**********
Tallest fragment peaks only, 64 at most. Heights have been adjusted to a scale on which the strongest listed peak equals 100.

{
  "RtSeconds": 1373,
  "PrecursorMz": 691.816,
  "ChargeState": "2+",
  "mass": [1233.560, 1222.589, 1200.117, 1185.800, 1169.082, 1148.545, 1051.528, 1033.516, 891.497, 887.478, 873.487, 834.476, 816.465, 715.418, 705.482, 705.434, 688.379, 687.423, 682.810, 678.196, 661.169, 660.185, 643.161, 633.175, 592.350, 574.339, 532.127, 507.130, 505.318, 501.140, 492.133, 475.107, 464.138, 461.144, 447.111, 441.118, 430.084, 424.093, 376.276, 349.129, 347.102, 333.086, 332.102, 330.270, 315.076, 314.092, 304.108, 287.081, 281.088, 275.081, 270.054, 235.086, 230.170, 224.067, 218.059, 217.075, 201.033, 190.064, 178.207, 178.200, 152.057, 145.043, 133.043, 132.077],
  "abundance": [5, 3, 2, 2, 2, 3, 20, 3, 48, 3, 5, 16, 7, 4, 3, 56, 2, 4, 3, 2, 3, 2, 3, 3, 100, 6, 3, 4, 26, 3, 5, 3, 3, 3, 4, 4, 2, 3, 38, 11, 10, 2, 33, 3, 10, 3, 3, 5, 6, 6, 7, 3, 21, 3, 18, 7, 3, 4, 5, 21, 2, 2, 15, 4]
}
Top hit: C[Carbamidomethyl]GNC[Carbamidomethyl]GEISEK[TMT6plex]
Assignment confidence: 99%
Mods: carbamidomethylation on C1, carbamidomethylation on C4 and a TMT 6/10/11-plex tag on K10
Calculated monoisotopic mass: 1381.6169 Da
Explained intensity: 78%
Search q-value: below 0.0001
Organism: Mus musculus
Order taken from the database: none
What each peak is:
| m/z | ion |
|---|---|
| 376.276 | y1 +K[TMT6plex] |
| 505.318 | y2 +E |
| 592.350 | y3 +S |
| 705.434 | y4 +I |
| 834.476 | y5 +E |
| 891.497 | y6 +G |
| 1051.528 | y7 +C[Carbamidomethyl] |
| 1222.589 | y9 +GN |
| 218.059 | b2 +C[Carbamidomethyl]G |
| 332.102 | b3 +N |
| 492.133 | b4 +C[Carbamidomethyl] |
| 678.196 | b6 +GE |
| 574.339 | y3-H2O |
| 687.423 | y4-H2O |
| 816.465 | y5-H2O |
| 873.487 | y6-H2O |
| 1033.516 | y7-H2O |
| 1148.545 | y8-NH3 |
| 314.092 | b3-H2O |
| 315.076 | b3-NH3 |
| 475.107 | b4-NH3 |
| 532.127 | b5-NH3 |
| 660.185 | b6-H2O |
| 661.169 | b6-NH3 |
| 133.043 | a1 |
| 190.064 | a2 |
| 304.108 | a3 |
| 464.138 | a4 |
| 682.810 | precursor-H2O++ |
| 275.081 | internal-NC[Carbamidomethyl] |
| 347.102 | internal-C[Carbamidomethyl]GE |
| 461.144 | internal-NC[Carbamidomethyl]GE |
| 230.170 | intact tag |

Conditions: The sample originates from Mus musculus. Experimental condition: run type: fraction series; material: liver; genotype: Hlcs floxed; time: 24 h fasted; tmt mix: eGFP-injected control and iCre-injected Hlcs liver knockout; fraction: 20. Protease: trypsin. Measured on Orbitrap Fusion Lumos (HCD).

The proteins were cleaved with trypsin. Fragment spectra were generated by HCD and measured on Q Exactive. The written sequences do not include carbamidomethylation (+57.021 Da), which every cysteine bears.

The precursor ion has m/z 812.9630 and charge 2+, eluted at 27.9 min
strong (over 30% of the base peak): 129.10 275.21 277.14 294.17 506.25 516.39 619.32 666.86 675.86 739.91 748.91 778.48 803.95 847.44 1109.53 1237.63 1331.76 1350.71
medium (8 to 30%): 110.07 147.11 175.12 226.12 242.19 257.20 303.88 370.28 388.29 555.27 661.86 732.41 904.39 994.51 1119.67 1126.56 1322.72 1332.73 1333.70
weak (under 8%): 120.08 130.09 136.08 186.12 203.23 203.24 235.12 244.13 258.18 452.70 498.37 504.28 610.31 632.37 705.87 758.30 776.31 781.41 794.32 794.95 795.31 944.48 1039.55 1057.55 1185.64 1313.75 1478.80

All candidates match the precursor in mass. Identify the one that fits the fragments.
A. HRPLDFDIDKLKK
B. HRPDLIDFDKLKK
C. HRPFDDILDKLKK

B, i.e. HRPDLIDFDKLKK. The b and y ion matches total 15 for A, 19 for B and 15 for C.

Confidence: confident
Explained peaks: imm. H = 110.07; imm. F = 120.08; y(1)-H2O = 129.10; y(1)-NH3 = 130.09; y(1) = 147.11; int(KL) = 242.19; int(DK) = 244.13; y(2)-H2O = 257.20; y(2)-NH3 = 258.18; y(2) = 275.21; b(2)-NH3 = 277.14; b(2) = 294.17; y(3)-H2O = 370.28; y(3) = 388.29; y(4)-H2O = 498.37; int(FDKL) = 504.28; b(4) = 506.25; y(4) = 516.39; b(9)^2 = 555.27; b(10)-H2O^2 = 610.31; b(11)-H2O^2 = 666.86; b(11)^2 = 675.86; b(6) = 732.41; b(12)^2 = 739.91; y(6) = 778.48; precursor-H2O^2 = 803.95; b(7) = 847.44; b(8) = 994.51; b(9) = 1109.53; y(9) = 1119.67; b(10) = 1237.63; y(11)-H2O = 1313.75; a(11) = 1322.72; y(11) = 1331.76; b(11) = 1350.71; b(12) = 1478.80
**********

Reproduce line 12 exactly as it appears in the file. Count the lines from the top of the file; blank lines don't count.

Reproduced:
Calculated monoisotopic mass: 1381.6169 Da